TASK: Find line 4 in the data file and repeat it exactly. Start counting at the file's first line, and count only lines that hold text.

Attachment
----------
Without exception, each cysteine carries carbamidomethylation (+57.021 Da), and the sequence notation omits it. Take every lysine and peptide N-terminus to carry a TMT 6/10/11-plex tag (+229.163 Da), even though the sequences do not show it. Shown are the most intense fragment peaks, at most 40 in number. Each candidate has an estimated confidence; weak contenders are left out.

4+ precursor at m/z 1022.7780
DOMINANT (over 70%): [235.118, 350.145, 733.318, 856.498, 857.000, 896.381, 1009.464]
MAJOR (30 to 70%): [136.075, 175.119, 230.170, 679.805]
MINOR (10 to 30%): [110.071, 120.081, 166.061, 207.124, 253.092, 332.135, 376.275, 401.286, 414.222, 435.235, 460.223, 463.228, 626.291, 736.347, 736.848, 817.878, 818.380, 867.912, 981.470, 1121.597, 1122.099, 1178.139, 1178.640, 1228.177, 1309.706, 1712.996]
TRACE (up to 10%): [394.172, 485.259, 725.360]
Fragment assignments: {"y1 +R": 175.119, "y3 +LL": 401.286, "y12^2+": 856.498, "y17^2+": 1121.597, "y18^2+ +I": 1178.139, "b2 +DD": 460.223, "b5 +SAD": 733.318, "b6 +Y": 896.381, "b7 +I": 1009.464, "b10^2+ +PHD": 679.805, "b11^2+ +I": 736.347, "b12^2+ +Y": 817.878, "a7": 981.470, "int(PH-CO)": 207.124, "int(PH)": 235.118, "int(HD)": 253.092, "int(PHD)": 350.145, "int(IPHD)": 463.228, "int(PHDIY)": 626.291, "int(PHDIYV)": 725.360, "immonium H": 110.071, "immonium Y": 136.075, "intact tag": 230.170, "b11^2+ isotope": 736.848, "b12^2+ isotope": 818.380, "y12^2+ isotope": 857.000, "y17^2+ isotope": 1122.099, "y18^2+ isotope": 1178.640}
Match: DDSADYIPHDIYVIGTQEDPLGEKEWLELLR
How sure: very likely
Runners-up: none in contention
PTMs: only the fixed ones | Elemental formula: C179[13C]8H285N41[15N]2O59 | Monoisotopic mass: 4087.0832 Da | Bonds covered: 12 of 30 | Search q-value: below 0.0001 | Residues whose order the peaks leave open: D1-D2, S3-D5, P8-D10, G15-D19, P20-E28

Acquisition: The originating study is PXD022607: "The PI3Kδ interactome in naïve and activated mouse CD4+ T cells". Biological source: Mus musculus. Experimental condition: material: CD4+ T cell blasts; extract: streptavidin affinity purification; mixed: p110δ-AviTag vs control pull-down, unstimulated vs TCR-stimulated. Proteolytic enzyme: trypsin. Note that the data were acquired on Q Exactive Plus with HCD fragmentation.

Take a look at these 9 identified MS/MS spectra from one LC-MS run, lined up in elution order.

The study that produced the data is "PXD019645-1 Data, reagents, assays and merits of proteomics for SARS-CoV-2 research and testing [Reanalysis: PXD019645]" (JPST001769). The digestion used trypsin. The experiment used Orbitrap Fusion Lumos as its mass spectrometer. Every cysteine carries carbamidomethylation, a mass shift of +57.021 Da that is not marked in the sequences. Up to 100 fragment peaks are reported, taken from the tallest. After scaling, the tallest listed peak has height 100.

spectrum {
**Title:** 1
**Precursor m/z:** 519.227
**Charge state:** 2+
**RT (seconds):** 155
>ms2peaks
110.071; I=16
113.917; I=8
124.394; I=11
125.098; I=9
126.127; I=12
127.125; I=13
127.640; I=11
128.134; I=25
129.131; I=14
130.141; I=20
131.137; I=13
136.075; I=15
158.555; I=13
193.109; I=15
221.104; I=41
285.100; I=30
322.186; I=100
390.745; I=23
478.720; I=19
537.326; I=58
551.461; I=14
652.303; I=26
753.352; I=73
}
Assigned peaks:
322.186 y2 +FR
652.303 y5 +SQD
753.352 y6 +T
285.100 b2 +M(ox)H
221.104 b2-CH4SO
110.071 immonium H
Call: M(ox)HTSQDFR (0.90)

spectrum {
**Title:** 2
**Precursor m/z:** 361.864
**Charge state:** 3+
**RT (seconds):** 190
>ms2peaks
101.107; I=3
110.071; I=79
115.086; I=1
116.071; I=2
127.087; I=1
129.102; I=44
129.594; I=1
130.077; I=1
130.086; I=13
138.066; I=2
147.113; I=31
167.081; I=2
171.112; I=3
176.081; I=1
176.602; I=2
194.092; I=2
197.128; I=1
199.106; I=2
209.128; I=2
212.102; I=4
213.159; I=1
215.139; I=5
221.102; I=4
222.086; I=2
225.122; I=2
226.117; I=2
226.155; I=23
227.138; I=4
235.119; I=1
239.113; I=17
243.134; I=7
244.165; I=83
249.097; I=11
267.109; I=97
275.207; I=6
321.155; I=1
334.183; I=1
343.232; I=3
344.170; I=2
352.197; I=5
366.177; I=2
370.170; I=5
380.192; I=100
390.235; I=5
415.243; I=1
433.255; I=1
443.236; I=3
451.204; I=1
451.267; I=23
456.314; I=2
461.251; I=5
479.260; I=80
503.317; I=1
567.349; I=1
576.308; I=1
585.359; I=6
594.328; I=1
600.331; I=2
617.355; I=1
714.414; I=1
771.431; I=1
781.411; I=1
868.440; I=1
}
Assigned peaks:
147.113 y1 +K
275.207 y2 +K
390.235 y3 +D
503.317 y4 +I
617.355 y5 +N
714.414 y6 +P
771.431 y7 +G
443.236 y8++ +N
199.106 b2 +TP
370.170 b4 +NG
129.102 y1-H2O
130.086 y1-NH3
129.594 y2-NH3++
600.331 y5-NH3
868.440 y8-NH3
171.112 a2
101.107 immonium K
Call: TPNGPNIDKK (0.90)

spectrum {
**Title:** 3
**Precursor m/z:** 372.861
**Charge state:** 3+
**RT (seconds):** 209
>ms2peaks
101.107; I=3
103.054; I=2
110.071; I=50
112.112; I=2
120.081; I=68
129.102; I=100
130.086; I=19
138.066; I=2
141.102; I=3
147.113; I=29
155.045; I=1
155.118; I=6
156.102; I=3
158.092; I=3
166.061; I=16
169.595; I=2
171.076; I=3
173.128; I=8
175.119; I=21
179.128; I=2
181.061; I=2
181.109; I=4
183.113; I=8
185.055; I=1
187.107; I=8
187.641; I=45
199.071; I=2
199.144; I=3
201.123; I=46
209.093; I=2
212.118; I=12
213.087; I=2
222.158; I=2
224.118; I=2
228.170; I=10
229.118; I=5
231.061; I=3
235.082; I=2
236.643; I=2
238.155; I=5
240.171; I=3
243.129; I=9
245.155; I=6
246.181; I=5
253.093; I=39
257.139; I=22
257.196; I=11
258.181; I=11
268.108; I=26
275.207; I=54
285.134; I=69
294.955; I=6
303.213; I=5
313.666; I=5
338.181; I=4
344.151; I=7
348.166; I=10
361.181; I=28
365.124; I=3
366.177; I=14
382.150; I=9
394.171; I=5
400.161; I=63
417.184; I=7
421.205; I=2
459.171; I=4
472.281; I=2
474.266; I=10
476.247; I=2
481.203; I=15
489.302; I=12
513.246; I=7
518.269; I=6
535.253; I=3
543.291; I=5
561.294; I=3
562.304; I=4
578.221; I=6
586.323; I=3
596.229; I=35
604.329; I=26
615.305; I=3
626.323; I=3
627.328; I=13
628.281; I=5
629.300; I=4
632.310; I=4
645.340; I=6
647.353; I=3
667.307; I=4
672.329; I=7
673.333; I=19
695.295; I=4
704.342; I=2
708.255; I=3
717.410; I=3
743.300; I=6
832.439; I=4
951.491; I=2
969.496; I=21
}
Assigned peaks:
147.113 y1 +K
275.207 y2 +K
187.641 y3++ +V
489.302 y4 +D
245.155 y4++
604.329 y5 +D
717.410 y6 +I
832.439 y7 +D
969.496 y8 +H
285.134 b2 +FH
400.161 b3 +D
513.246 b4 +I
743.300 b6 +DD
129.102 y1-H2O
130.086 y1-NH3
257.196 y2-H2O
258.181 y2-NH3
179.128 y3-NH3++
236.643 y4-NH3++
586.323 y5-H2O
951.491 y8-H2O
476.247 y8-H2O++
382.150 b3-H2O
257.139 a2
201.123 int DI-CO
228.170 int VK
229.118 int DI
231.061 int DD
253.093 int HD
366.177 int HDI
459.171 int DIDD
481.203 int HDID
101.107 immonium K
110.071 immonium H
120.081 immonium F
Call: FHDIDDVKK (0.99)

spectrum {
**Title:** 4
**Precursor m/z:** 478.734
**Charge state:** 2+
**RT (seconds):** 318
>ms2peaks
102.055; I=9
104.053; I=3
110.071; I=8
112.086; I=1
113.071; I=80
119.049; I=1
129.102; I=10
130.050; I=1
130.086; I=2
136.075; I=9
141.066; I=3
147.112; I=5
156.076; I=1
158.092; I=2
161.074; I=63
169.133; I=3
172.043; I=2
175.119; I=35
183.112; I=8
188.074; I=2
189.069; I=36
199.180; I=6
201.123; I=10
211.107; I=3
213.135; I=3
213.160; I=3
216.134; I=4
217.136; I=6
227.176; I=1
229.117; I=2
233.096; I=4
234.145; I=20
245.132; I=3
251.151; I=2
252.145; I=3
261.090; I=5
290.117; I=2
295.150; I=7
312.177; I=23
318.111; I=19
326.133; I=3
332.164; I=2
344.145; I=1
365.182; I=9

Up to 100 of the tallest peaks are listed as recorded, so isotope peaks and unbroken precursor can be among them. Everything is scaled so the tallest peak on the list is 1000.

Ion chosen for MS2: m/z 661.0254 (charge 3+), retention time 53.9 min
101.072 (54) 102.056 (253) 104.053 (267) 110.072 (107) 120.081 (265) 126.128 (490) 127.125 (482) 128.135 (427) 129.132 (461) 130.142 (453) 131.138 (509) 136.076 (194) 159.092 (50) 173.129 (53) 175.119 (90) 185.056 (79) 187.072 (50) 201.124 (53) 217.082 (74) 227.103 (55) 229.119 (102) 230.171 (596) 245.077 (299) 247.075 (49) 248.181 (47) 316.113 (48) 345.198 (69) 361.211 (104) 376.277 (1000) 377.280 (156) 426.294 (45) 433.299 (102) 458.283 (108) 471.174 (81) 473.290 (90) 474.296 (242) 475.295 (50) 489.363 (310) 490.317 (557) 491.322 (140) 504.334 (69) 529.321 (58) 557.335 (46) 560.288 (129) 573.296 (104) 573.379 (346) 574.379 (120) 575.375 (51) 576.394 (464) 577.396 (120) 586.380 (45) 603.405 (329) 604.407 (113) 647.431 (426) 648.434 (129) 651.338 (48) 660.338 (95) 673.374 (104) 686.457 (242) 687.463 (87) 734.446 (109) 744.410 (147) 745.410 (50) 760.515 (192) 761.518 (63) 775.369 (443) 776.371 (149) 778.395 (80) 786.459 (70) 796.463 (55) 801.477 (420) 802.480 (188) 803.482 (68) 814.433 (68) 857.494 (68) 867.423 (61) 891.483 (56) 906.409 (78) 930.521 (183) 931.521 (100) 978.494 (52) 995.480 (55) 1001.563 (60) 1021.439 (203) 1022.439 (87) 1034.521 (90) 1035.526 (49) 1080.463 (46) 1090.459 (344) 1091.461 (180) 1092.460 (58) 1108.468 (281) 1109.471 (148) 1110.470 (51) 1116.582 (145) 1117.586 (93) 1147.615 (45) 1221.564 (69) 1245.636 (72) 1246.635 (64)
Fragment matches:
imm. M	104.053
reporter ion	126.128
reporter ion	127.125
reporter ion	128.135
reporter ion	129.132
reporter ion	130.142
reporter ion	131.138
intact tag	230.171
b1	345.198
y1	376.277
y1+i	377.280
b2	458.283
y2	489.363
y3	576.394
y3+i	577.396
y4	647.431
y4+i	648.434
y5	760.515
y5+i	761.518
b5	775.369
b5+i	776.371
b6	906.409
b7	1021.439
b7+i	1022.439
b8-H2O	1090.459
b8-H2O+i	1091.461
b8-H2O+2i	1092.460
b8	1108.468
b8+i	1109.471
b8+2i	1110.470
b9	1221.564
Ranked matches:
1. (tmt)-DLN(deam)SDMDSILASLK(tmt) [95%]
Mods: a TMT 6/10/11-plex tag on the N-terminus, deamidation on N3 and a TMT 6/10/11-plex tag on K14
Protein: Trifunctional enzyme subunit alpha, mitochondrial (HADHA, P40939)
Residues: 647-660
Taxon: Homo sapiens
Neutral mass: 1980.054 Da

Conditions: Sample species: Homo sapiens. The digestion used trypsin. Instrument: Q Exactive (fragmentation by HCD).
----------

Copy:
MAJOR (30 to 70%): [136.075, 175.119, 230.170, 679.805]